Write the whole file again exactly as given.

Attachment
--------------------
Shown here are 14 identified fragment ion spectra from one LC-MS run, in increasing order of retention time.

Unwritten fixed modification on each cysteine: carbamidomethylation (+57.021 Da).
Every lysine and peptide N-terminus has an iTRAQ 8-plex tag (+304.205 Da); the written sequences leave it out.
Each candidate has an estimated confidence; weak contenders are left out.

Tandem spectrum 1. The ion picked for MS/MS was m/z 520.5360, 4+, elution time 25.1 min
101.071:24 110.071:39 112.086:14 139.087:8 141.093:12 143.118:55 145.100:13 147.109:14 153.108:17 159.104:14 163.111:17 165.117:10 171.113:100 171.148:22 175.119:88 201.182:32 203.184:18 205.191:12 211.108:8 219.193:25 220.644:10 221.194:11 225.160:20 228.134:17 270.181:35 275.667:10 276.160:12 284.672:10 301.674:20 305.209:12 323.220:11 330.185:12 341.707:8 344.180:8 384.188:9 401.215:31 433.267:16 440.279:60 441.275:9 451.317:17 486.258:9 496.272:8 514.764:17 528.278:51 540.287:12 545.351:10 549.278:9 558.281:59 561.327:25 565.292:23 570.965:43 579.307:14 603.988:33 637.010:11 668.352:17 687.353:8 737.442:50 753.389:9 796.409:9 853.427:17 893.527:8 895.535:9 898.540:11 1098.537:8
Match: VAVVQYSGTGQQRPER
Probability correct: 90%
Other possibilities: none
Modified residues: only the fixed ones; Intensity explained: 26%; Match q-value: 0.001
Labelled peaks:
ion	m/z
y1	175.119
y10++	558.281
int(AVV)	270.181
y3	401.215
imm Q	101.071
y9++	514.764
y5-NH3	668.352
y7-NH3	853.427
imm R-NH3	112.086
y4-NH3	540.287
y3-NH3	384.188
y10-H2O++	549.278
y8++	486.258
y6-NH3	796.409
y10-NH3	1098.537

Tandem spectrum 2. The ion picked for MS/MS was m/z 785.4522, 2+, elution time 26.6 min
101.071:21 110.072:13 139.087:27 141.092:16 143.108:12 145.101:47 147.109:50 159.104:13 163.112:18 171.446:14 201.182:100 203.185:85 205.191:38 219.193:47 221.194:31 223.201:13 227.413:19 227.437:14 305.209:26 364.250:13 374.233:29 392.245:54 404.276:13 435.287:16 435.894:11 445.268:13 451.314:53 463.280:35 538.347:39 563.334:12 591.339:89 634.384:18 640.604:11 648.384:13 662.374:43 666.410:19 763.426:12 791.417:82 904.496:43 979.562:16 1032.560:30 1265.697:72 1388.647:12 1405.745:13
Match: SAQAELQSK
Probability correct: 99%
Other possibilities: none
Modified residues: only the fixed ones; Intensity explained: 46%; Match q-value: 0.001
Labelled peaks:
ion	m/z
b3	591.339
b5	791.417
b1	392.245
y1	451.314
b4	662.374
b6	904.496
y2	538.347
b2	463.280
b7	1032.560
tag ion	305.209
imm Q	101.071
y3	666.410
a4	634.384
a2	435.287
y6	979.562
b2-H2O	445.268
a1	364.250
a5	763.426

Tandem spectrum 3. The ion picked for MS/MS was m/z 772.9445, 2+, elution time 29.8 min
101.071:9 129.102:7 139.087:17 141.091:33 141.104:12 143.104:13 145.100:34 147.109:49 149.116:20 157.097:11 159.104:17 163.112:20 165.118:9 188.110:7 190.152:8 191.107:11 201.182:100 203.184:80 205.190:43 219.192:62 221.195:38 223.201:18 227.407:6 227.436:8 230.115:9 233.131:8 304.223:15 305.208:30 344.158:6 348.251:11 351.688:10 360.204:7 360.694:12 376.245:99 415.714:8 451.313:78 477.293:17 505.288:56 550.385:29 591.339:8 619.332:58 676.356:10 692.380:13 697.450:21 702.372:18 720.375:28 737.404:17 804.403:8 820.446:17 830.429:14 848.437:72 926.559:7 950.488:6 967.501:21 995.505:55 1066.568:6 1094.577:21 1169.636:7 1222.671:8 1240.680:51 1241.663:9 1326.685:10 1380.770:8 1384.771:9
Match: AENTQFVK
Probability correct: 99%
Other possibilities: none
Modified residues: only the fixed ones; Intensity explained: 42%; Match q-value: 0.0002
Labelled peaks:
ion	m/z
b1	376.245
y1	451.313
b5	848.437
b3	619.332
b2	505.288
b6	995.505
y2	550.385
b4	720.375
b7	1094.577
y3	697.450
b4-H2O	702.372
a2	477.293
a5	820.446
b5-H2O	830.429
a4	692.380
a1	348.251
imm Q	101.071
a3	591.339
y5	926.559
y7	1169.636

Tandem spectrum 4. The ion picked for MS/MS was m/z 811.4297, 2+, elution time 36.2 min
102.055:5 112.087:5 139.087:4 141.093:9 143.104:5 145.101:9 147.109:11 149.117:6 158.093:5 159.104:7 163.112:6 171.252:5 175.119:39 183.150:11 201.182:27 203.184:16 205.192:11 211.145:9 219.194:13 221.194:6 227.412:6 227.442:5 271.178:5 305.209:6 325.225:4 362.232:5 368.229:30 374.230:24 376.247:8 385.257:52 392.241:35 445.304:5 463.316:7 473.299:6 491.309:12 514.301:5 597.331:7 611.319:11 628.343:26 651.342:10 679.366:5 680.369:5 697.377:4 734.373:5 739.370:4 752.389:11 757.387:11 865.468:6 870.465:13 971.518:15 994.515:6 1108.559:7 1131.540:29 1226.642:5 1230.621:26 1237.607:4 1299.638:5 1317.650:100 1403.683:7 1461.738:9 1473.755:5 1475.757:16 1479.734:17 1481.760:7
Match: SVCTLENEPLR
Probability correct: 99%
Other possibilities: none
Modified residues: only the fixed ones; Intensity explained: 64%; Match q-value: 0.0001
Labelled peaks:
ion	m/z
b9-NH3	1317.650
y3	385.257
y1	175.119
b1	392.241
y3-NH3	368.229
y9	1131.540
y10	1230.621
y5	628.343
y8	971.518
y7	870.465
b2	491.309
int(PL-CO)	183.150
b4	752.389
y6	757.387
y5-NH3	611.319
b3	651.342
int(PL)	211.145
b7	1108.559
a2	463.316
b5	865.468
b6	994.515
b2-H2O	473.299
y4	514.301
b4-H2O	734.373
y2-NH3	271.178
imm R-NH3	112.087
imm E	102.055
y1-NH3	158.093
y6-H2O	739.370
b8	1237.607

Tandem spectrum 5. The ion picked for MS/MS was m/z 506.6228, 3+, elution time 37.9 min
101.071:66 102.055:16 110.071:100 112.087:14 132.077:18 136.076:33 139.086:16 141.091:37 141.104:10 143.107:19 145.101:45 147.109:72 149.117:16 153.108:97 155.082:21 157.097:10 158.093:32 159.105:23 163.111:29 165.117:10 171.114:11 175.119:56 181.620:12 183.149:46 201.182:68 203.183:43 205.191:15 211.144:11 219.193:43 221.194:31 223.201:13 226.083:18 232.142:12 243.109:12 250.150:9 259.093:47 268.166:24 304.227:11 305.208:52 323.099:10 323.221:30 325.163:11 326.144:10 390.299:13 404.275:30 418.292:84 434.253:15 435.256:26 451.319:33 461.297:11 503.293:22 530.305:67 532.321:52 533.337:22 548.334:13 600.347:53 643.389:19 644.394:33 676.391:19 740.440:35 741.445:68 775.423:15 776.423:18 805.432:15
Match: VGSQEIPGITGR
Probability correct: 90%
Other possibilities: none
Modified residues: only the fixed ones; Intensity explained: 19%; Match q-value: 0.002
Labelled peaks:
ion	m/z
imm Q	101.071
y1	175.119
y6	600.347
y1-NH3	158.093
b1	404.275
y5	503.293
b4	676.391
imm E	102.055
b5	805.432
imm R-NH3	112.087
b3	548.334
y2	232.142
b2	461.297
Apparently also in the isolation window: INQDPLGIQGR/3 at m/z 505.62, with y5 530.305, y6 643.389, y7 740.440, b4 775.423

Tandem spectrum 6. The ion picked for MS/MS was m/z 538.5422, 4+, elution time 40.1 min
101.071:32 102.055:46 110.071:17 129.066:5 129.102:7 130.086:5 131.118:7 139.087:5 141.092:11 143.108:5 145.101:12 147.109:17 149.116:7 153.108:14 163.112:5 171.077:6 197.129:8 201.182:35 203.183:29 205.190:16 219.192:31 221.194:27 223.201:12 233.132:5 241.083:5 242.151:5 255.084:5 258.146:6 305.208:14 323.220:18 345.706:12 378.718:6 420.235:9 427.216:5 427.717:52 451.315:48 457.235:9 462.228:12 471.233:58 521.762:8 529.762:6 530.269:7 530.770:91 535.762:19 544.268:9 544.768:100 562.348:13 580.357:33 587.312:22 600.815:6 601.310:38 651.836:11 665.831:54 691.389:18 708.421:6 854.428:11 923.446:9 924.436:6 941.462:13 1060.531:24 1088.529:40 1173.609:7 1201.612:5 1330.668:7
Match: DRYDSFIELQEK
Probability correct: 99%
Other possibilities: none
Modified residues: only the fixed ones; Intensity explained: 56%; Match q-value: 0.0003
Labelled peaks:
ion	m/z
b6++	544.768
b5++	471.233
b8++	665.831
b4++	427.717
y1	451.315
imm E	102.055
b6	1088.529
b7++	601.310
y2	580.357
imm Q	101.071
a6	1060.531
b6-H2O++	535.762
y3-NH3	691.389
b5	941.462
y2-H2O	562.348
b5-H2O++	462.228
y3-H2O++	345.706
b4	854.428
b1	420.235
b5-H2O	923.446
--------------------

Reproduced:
Shown here are 14 identified fragment ion spectra from one LC-MS run, in increasing order of retention time.

Unwritten fixed modification on each cysteine: carbamidomethylation (+57.021 Da).
Every lysine and peptide N-terminus has an iTRAQ 8-plex tag (+304.205 Da); the written sequences leave it out.
Each candidate has an estimated confidence; weak contenders are left out.

Tandem spectrum 1. The ion picked for MS/MS was m/z 520.5360, 4+, elution time 25.1 min
101.071:24 110.071:39 112.086:14 139.087:8 141.093:12 143.118:55 145.100:13 147.109:14 153.108:17 159.104:14 163.111:17 165.117:10 171.113:100 171.148:22 175.119:88 201.182:32 203.184:18 205.191:12 211.108:8 219.193:25 220.644:10 221.194:11 225.160:20 228.134:17 270.181:35 275.667:10 276.160:12 284.672:10 301.674:20 305.209:12 323.220:11 330.185:12 341.707:8 344.180:8 384.188:9 401.215:31 433.267:16 440.279:60 441.275:9 451.317:17 486.258:9 496.272:8 514.764:17 528.278:51 540.287:12 545.351:10 549.278:9 558.281:59 561.327:25 565.292:23 570.965:43 579.307:14 603.988:33 637.010:11 668.352:17 687.353:8 737.442:50 753.389:9 796.409:9 853.427:17 893.527:8 895.535:9 898.540:11 1098.537:8
Match: VAVVQYSGTGQQRPER
Probability correct: 90%
Other possibilities: none
Modified residues: only the fixed ones; Intensity explained: 26%; Match q-value: 0.001
Labelled peaks:
ion	m/z
y1	175.119
y10++	558.281
int(AVV)	270.181
y3	401.215
imm Q	101.071
y9++	514.764
y5-NH3	668.352
y7-NH3	853.427
imm R-NH3	112.086
y4-NH3	540.287
y3-NH3	384.188
y10-H2O++	549.278
y8++	486.258
y6-NH3	796.409
y10-NH3	1098.537

Tandem spectrum 2. The ion picked for MS/MS was m/z 785.4522, 2+, elution time 26.6 min
101.071:21 110.072:13 139.087:27 141.092:16 143.108:12 145.101:47 147.109:50 159.104:13 163.112:18 171.446:14 201.182:100 203.185:85 205.191:38 219.193:47 221.194:31 223.201:13 227.413:19 227.437:14 305.209:26 364.250:13 374.233:29 392.245:54 404.276:13 435.287:16 435.894:11 445.268:13 451.314:53 463.280:35 538.347:39 563.334:12 591.339:89 634.384:18 640.604:11 648.384:13 662.374:43 666.410:19 763.426:12 791.417:82 904.496:43 979.562:16 1032.560:30 1265.697:72 1388.647:12 1405.745:13
Match: SAQAELQSK
Probability correct: 99%
Other possibilities: none
Modified residues: only the fixed ones; Intensity explained: 46%; Match q-value: 0.001
Labelled peaks:
ion	m/z
b3	591.339
b5	791.417
b1	392.245
y1	451.314
b4	662.374
b6	904.496
y2	538.347
b2	463.280
b7	1032.560
tag ion	305.209
imm Q	101.071
y3	666.410
a4	634.384
a2	435.287
y6	979.562
b2-H2O	445.268
a1	364.250
a5	763.426

Tandem spectrum 3. The ion picked for MS/MS was m/z 772.9445, 2+, elution time 29.8 min
101.071:9 129.102:7 139.087:17 141.091:33 141.104:12 143.104:13 145.100:34 147.109:49 149.116:20 157.097:11 159.104:17 163.112:20 165.118:9 188.110:7 190.152:8 191.107:11 201.182:100 203.184:80 205.190:43 219.192:62 221.195:38 223.201:18 227.407:6 227.436:8 230.115:9 233.131:8 304.223:15 305.208:30 344.158:6 348.251:11 351.688:10 360.204:7 360.694:12 376.245:99 415.714:8 451.313:78 477.293:17 505.288:56 550.385:29 591.339:8 619.332:58 676.356:10 692.380:13 697.450:21 702.372:18 720.375:28 737.404:17 804.403:8 820.446:17 830.429:14 848.437:72 926.559:7 950.488:6 967.501:21 995.505:55 1066.568:6 1094.577:21 1169.636:7 1222.671:8 1240.680:51 1241.663:9 1326.685:10 1380.770:8 1384.771:9
Match: AENTQFVK
Probability correct: 99%
Other possibilities: none
Modified residues: only the fixed ones; Intensity explained: 42%; Match q-value: 0.0002
Labelled peaks:
ion	m/z
b1	376.245
y1	451.313
b5	848.437
b3	619.332
b2	505.288
b6	995.505
y2	550.385
b4	720.375
b7	1094.577
y3	697.450
b4-H2O	702.372
a2	477.293
a5	820.446
b5-H2O	830.429
a4	692.380
a1	348.251
imm Q	101.071
a3	591.339
y5	926.559
y7	1169.636

Tandem spectrum 4. The ion picked for MS/MS was m/z 811.4297, 2+, elution time 36.2 min
102.055:5 112.087:5 139.087:4 141.093:9 143.104:5 145.101:9 147.109:11 149.117:6 158.093:5 159.104:7 163.112:6 171.252:5 175.119:39 183.150:11 201.182:27 203.184:16 205.192:11 211.145:9 219.194:13 221.194:6 227.412:6 227.442:5 271.178:5 305.209:6 325.225:4 362.232:5 368.229:30 374.230:24 376.247:8 385.257:52 392.241:35 445.304:5 463.316:7 473.299:6 491.309:12 514.301:5 597.331:7 611.319:11 628.343:26 651.342:10 679.366:5 680.369:5 697.377:4 734.373:5 739.370:4 752.389:11 757.387:11 865.468:6 870.465:13 971.518:15 994.515:6 1108.559:7 1131.540:29 1226.642:5 1230.621:26 1237.607:4 1299.638:5 1317.650:100 1403.683:7 1461.738:9 1473.755:5 1475.757:16 1479.734:17 1481.760:7
Match: SVCTLENEPLR
Probability correct: 99%
Other possibilities: none
Modified residues: only the fixed ones; Intensity explained: 64%; Match q-value: 0.0001
Labelled peaks:
ion	m/z
b9-NH3	1317.650
y3	385.257
y1	175.119
b1	392.241
y3-NH3	368.229
y9	1131.540
y10	1230.621
y5	628.343
y8	971.518
y7	870.465
b2	491.309
int(PL-CO)	183.150
b4	752.389
y6	757.387
y5-NH3	611.319
b3	651.342
int(PL)	211.145
b7	1108.559
a2	463.316
b5	865.468
b6	994.515
b2-H2O	473.299
y4	514.301
b4-H2O	734.373
y2-NH3	271.178
imm R-NH3	112.087
imm E	102.055
y1-NH3	158.093
y6-H2O	739.370
b8	1237.607

Tandem spectrum 5. The ion picked for MS/MS was m/z 506.6228, 3+, elution time 37.9 min
101.071:66 102.055:16 110.071:100 112.087:14 132.077:18 136.076:33 139.086:16 141.091:37 141.104:10 143.107:19 145.101:45 147.109:72 149.117:16 153.108:97 155.082:21 157.097:10 158.093:32 159.105:23 163.111:29 165.117:10 171.114:11 175.119:56 181.620:12 183.149:46 201.182:68 203.183:43 205.191:15 211.144:11 219.193:43 221.194:31 223.201:13 226.083:18 232.142:12 243.109:12 250.150:9 259.093:47 268.166:24 304.227:11 305.208:52 323.099:10 323.221:30 325.163:11 326.144:10 390.299:13 404.275:30 418.292:84 434.253:15 435.256:26 451.319:33 461.297:11 503.293:22 530.305:67 532.321:52 533.337:22 548.334:13 600.347:53 643.389:19 644.394:33 676.391:19 740.440:35 741.445:68 775.423:15 776.423:18 805.432:15
Match: VGSQEIPGITGR
Probability correct: 90%
Other possibilities: none
Modified residues: only the fixed ones; Intensity explained: 19%; Match q-value: 0.002
Labelled peaks:
ion	m/z
imm Q	101.071
y1	175.119
y6	600.347
y1-NH3	158.093
b1	404.275
y5	503.293
b4	676.391
imm E	102.055
b5	805.432
imm R-NH3	112.087
b3	548.334
y2	232.142
b2	461.297
Apparently also in the isolation window: INQDPLGIQGR/3 at m/z 505.62, with y5 530.305, y6 643.389, y7 740.440, b4 775.423

Tandem spectrum 6. The ion picked for MS/MS was m/z 538.5422, 4+, elution time 40.1 min
101.071:32 102.055:46 110.071:17 129.066:5 129.102:7 130.086:5 131.118:7 139.087:5 141.092:11 143.108:5 145.101:12 147.109:17 149.116:7 153.108:14 163.112:5 171.077:6 197.129:8 201.182:35 203.183:29 205.190:16 219.192:31 221.194:27 223.201:12 233.132:5 241.083:5 242.151:5 255.084:5 258.146:6 305.208:14 323.220:18 345.706:12 378.718:6 420.235:9 427.216:5 427.717:52 451.315:48 457.235:9 462.228:12 471.233:58 521.762:8 529.762:6 530.269:7 530.770:91 535.762:19 544.268:9 544.768:100 562.348:13 580.357:33 587.312:22 600.815:6 601.310:38 651.836:11 665.831:54 691.389:18 708.421:6 854.428:11 923.446:9 924.436:6 941.462:13 1060.531:24 1088.529:40 1173.609:7 1201.612:5 1330.668:7
Match: DRYDSFIELQEK
Probability correct: 99%
Other possibilities: none
Modified residues: only the fixed ones; Intensity explained: 56%; Match q-value: 0.0003
Labelled peaks:
ion	m/z
b6++	544.768
b5++	471.233
b8++	665.831
b4++	427.717
y1	451.315
imm E	102.055
b6	1088.529
b7++	601.310
y2	580.357
imm Q	101.071
a6	1060.531
b6-H2O++	535.762
y3-NH3	691.389
b5	941.462
y2-H2O	562.348
b5-H2O++	462.228
y3-H2O++	345.706
b4	854.428
b1	420.235
b5-H2O	923.446